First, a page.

Life is either a daring adventure or nothing.Helen Keller
December 8-14 2017
From the Yucatan Peninsula of Mexico, we picked up a rental car in Playa del Carmen and headed south to spend some time in Guatemala via Belize.
The main attraction of course was visiting Tikal National Park. Tikal was one of the largest cities in the Americas, being the capital, and the ceremonial centre of the ancient Maya civilization.
At it’s peak the cities hinterlands covered 48 square miles and had a population estimated at over 160,000- with 120,000 concentrated in the 8 mile radius of the sites core.
Though monumental architecture at the site dates back as far as the 4th century BC, Tikal reached its peak during the Classic Period, 200 to 900 AD. After a gradual population decline, the city was finally abandoned by the end of the 10th century.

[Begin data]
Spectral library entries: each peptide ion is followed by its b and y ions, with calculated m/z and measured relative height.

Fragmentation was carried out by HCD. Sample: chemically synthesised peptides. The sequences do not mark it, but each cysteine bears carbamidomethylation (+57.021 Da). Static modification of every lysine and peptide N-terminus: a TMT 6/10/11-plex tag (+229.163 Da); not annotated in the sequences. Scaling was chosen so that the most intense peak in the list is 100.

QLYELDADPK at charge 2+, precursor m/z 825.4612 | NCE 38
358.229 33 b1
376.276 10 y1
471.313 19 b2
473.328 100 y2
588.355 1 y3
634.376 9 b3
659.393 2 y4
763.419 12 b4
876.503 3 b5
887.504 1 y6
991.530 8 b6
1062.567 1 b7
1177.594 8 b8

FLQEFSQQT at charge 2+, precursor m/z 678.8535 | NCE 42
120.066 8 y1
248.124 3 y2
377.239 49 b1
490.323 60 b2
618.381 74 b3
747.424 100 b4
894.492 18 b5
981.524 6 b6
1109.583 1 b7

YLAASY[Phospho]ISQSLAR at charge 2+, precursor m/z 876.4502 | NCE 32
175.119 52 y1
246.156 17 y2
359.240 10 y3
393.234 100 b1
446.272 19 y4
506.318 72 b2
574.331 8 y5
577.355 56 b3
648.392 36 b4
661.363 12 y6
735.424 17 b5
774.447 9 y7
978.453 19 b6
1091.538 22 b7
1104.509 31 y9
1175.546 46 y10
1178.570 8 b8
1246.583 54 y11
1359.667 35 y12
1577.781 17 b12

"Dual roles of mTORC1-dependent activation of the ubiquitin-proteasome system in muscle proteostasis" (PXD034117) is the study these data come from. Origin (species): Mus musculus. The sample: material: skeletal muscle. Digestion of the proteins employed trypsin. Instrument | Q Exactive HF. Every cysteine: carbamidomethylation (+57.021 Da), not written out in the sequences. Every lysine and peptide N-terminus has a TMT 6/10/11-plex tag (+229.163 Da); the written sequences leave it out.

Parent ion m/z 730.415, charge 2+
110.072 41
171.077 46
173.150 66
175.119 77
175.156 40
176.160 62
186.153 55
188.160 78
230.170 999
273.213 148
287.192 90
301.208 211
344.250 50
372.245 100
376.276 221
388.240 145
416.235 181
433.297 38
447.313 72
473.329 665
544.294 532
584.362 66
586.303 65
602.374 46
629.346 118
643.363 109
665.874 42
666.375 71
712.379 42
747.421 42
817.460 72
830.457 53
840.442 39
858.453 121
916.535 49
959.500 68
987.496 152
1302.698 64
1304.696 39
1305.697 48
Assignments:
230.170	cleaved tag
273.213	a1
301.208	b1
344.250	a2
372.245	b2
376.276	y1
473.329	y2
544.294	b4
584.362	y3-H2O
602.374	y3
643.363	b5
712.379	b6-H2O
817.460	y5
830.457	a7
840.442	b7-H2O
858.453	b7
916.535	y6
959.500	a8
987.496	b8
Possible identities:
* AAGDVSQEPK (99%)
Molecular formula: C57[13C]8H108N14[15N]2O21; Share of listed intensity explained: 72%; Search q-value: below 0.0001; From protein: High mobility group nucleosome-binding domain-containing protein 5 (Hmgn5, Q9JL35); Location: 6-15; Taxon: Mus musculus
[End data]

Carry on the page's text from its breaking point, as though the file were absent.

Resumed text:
The city is built from limestone and includes the remains of temples that tower over 230 feet high, large royal palaces, in addition to a number of smaller pyramids, palaces, residences, administrative buildings, platforms and inscribed stone monuments.
There are thousands of ancient structures and only a fraction of have been excavated, after decades of archaeological work. The most prominent surviving buildings include six very large pyramids, labelled Temples I – VI, each of which support a temple structure on their summits. It is estimated that each of these major temples could have been built in as little as two years.
Our drive to and from the Yucatan was largely uneventful, with friendly border crossings and a fairly straight forward amount of paperwork. We had to take the car through customs at the borders, in additon to the immigration procedures.
We overnighted in San Ignacio, Belize on the way down, stayed in the small village of El Remate while in Guatemala for four nights, and stayed in Chetumal on the Mexican side of the Belize border during our return.